84 dead in lorry attack in France
By Eric Maurice
At least 84 people were killed on Thursday evening (14 July) when a lorry ran into a crowd in Nice in southern France, in what looks like a terrorist attack.
The assault took place on Bastille Day, France's national holiday.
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A white lorry drove at high speed on the Promenade des Anglais, Nice's seafront avenue, just before 11PM. The avenue had been closed to traffic and was packed with people who had just watched the Bastille Day fireworks.
The lorry drove for about 2 kilometres through the crowd before police shot and killed the driver.
Witnesses told French media that they saw "people fly like skittles" and that the lorry drove in zig-zag pattern "to hit as many people as possible".
The attack killed at least 84 people, including children. About 100 people were injured and 18 of them were in a state of "absolute emergency" on Friday morning.
Identity papers belonging to a 31-year old Franco-Tunisian man were found in the lorry, which had been rented a few days ago. The man was known to police for petty crimes, but had not been linked to terrorism. Police are still trying to determine whether the driver was the man depicted in the ID.
According to a former Nice mayor, heavy weapons were found in the lorry and the driver also shot several times at the crowd. This was not yet confirmed by police on Friday morning.
"The terrorist nature of this attack cannot be denied," French president Francois Hollande said in a TV address during the night.
"France was struck on the day of its national holiday, the 14th of July, a symbol of freedom, because human rights are denied by fanatics and because France is inevitably their target," he said.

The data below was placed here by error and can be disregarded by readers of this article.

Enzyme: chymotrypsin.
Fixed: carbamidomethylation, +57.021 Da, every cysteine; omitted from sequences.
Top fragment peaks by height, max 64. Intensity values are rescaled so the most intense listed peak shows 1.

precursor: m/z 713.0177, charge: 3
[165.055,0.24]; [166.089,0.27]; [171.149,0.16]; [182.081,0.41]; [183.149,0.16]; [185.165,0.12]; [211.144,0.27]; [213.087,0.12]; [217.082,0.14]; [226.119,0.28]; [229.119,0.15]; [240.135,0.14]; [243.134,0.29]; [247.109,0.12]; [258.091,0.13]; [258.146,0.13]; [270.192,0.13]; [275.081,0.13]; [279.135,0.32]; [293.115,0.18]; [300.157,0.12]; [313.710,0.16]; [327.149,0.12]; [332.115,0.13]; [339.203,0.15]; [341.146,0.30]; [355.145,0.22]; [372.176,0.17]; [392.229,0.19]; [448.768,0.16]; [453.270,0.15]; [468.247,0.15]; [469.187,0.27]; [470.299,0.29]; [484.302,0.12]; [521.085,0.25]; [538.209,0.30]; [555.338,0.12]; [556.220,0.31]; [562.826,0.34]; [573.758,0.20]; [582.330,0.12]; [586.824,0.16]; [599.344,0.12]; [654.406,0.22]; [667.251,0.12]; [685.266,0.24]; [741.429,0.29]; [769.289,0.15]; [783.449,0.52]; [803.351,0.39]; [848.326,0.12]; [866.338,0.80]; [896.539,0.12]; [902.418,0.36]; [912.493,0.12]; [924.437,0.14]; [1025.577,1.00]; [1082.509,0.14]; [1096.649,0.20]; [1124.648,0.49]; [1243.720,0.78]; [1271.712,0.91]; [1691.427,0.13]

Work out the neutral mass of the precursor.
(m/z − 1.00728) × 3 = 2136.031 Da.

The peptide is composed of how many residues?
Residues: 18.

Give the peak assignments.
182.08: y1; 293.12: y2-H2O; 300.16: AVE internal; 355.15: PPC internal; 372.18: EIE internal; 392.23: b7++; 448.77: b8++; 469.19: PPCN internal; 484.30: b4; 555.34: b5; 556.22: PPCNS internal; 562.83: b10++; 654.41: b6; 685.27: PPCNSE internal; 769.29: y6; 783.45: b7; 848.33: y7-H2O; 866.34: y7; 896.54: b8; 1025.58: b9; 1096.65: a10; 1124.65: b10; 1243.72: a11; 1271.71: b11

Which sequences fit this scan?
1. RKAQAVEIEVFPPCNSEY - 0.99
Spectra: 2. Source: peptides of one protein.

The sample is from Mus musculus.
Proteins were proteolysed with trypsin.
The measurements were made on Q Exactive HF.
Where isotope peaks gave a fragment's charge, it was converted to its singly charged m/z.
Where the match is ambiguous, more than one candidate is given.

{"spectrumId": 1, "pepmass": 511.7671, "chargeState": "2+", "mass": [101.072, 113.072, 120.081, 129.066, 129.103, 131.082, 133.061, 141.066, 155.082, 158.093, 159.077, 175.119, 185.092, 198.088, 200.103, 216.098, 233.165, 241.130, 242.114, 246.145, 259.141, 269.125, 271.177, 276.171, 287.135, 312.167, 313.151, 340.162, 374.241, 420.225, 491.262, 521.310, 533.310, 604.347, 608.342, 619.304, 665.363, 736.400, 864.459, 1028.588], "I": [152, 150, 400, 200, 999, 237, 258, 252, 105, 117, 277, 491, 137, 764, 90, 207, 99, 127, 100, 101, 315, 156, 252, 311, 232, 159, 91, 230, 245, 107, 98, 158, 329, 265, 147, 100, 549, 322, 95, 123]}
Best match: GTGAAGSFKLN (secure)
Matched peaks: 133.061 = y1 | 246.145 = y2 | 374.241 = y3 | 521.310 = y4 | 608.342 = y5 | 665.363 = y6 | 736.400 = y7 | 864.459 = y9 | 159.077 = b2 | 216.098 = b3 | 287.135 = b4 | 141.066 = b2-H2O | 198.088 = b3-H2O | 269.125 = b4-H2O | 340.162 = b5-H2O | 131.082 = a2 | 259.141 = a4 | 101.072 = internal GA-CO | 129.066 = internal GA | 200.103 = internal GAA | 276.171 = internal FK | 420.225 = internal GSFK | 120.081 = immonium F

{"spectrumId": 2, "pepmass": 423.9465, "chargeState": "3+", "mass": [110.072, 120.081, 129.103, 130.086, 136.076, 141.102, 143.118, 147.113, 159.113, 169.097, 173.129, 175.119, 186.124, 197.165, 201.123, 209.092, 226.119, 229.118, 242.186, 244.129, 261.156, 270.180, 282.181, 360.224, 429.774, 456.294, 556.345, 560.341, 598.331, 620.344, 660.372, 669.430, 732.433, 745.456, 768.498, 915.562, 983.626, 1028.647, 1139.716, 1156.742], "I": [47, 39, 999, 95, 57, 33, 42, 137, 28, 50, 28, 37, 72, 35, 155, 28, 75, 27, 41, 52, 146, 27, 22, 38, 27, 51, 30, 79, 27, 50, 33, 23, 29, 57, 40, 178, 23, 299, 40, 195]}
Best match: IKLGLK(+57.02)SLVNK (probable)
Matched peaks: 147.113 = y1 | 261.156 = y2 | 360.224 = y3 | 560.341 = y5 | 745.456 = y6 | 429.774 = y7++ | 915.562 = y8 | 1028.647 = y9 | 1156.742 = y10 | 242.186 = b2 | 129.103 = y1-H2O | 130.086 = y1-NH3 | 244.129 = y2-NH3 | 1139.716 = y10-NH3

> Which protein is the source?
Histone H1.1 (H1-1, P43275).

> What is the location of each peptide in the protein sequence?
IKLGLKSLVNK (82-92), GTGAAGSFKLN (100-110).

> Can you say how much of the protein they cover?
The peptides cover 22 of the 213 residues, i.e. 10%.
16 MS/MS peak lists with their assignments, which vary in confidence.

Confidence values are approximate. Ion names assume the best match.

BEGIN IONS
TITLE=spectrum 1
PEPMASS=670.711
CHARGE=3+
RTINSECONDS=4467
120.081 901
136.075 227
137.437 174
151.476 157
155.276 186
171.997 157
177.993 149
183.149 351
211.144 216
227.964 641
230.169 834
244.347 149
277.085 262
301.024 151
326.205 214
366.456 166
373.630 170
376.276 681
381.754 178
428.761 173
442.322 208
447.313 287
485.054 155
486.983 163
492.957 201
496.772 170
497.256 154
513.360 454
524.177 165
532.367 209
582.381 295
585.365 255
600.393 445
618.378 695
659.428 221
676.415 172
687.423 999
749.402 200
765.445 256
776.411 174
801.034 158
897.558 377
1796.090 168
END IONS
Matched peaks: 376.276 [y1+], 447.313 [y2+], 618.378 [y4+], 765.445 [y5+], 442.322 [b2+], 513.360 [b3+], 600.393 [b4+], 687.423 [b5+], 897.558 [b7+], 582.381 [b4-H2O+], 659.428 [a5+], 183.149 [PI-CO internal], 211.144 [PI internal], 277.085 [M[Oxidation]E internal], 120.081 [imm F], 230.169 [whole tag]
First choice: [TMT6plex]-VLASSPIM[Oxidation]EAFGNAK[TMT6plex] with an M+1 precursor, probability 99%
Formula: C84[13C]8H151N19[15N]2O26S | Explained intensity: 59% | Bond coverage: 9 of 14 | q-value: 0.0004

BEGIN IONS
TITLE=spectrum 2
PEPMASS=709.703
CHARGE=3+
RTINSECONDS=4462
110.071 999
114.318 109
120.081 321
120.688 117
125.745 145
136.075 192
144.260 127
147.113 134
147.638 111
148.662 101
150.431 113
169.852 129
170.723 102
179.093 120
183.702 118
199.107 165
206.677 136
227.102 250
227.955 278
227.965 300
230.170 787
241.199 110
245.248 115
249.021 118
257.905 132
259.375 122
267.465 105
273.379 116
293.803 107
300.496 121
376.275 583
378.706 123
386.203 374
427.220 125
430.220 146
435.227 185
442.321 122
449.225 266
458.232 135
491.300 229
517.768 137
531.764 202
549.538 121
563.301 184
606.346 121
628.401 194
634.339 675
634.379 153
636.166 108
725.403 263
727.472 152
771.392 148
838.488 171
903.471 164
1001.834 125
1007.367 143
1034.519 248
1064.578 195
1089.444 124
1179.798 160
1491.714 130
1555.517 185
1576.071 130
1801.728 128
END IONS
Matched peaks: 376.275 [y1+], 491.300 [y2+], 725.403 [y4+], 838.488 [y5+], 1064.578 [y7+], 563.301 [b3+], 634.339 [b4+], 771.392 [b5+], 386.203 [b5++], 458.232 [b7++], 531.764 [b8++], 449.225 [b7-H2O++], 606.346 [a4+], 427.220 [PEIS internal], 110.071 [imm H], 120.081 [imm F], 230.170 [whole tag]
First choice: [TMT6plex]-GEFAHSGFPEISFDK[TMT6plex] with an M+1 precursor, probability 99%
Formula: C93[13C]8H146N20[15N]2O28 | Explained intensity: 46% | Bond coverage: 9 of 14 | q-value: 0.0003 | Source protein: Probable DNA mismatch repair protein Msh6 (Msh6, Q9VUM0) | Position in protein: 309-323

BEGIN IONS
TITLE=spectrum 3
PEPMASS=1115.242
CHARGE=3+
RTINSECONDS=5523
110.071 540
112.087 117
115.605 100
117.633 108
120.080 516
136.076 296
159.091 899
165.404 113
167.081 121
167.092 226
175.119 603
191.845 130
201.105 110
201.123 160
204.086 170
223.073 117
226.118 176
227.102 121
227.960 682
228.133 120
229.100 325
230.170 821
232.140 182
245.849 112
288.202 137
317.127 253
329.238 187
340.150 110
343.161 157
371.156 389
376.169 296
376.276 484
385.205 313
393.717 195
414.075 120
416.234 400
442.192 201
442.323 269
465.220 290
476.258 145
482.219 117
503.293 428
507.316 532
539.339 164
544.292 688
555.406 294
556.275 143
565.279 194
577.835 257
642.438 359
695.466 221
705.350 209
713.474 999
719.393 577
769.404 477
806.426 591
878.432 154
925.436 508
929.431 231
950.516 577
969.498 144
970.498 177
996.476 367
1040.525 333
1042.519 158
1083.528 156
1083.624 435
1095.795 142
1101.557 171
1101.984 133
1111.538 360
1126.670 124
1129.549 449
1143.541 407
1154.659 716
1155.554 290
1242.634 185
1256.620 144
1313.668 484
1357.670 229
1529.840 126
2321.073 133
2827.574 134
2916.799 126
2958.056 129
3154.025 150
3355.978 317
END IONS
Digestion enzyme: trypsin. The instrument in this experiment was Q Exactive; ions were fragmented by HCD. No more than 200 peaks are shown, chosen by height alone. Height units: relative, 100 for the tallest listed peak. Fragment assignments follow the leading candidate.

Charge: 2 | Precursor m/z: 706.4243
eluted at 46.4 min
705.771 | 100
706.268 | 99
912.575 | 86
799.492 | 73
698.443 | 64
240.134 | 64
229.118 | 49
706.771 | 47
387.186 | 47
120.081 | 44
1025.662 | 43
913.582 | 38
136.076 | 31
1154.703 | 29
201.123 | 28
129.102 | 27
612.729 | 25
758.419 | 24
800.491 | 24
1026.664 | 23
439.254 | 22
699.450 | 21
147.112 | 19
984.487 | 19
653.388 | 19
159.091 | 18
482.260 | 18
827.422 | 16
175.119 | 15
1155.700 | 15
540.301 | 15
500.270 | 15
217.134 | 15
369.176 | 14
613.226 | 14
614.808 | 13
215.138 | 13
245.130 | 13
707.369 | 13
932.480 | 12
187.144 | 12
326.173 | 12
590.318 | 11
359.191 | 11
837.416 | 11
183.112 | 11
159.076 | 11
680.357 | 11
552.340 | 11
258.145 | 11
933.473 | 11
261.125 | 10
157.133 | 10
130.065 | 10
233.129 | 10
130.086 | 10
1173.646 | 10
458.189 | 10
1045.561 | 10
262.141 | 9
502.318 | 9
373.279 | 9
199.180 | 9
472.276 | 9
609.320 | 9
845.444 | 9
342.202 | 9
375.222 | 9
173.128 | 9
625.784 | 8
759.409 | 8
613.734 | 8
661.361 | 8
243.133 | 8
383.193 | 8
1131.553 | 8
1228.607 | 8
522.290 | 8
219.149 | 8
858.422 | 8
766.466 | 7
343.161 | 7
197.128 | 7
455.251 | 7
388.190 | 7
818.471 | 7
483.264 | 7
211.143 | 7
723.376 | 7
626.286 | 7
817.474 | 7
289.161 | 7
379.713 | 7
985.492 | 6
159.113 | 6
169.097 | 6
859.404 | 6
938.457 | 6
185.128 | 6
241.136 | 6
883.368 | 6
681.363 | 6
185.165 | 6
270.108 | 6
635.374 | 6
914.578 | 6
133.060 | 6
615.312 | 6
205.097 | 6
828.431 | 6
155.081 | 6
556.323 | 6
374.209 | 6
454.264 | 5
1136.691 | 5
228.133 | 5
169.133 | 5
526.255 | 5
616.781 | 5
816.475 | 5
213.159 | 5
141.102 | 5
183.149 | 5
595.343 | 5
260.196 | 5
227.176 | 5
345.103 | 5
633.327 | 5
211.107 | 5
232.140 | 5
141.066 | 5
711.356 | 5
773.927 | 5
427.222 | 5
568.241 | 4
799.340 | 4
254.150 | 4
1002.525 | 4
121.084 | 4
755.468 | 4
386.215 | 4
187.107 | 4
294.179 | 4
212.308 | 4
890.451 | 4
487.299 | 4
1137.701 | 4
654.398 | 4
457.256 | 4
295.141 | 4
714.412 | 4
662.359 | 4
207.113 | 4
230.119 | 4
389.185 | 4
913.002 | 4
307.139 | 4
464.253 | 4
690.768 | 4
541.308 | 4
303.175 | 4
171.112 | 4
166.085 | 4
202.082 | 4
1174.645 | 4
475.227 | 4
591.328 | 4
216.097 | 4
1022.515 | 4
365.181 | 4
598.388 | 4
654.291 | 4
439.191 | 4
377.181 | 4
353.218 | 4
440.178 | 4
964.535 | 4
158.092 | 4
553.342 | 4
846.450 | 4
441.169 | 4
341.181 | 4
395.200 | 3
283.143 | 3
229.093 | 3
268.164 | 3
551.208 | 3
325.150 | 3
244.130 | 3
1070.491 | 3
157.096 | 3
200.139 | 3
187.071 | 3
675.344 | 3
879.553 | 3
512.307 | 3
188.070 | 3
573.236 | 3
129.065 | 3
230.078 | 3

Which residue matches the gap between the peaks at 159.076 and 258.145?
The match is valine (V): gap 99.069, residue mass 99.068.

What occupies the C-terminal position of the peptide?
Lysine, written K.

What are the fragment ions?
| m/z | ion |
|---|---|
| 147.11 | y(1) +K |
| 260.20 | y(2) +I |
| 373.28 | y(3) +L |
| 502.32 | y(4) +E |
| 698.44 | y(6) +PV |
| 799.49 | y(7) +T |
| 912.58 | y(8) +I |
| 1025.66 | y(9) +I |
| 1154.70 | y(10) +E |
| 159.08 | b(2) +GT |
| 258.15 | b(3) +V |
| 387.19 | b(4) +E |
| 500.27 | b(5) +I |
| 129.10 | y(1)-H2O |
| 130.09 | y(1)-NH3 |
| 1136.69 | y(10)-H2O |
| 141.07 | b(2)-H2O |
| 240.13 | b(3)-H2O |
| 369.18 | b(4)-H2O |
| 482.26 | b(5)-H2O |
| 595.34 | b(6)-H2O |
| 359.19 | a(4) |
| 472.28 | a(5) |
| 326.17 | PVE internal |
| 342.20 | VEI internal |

"All France is under threat of Islamic terrorism," he said.
Hollande decided to extend a state of emergency for three months, to maintain a high level of security measures, with 10,000 military personnel deployed around the country, and to recall reservists to help.
The state of emergency had been declared on 13 November last year, during previous terror attacks in Paris and extended twice. Hours before the Nice attack, Hollande had announced it would stop on 26 July.
The attack had not been claimed on Friday morning and Hollande did not say who might be responsible. But he said that France would "strengthen" its military operations in Syria and Iraq, where the Islamic State jihadist group is based.
"We will continue to strike in their hideout those who attack us," he said.
US president Barack Obama condemned "what appears to be a horrific terrorist attack".
European Council president Donald Tusk said it was a "tragic paradox that the subject of this attack were people celebrating liberty, equality and fraternity" and that "Europe stands united with the French people and their government.".
European Commission president Jean-Claude Juncker said he was afflicted by the ”cowardly attack" and that Europe's determination in the fight against terrorism would be "as firm as our unity".